3. Madeline, I really like all of the pointers you made in your blog post regarding storytelling as a form of essence around user experience. I especially how you provided a layout to the “model of drama” and then broke down each characteristic into easily identifiable information. Your blog post really got me thinking about the different aspects of storytelling with usability, and why applying such components correctly is essential in order for users to have the best overall experience possible. In Mariana Berga’s blog ( she goes on to talk about user experience being so much more than just the product or services that a company provides. It all goes back to their story, what they’ve been through as a company, and where they with progress further in moving forward into the future. “Companies may have similar products or services, but in the end, it’s their story that truly defines them”, expressing your story and what you do in the proper manner is important for a number of reasons. If your story is bland, or even too overwhelming and drowns on, it can affect how users will feel going forward when interacting with your website. This ties back to our lecture regarding Ethos and “emotional morals”; if you can get audiences to feel a certain way toward you (hopefully to a positive degree), how can you possible begin to stand out against the vast competition? Overall, this is a great post, well done!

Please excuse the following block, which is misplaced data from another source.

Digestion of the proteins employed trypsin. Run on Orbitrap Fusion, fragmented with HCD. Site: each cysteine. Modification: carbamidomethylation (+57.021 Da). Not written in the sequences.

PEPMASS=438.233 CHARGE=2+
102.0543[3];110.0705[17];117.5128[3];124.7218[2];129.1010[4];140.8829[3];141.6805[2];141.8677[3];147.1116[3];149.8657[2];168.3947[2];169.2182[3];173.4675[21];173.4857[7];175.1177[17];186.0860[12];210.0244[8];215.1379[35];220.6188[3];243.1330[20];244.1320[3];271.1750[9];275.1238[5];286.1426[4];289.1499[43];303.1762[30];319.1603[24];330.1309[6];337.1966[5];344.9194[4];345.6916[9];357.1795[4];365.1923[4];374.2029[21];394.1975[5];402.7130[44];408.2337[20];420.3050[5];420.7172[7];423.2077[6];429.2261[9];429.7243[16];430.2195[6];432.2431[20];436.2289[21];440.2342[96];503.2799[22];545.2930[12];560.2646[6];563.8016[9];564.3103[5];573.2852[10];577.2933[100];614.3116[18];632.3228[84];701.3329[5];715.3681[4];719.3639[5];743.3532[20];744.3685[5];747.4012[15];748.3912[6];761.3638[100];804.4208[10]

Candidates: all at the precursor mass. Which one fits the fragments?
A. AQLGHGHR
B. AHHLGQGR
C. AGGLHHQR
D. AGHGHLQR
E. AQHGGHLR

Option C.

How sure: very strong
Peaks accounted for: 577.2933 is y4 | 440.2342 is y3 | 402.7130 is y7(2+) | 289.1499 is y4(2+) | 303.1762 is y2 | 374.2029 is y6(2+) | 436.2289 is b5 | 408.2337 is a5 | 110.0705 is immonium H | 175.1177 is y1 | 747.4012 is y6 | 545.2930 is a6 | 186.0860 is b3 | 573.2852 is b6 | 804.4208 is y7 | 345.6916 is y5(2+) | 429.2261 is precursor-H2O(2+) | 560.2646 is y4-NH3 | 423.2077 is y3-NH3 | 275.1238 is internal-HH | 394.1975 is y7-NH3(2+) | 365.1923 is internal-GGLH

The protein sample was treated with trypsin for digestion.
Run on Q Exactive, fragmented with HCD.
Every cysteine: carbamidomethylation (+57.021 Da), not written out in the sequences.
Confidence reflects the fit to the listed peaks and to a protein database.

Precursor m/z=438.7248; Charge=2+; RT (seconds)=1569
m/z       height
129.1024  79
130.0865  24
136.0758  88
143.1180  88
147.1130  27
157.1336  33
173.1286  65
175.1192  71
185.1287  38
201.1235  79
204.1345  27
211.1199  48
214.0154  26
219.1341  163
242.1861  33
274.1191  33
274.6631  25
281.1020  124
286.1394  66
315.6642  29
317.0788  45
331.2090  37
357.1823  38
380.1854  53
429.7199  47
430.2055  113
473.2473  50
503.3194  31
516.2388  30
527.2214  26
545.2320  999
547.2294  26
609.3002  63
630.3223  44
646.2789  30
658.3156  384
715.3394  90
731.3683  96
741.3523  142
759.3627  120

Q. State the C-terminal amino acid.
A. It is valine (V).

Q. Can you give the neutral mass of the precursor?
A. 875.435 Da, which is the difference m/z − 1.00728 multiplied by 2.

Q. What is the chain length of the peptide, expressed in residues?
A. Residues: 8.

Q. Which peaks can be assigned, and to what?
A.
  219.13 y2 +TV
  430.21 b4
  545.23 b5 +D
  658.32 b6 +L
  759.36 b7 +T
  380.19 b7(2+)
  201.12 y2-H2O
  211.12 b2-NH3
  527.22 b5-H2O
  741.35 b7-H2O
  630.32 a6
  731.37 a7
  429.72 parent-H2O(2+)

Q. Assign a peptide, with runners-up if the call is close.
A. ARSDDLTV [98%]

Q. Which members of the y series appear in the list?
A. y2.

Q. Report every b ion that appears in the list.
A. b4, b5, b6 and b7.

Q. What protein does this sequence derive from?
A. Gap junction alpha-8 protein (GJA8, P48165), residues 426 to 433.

4. Hi Maddie! I really appreciate your explanation of the storytelling technique and how that connects to web design! I like how you first explained traditional storytelling and then explained how it can be applied to web design to keep readers engaged. I found a great article that connects to a lot of the points you made in your blog post! ( This article explains the importance of storytelling and how it is effective in marketing. Like you mentioned, storytelling allows us to elicit an emotional response from our audience, and as we previously learned, people pay more attention to emotions than facts. These emotions compel our audience to take action and interact with our website and business. As web designers, the most important part of our storytelling is the relatability and call to action.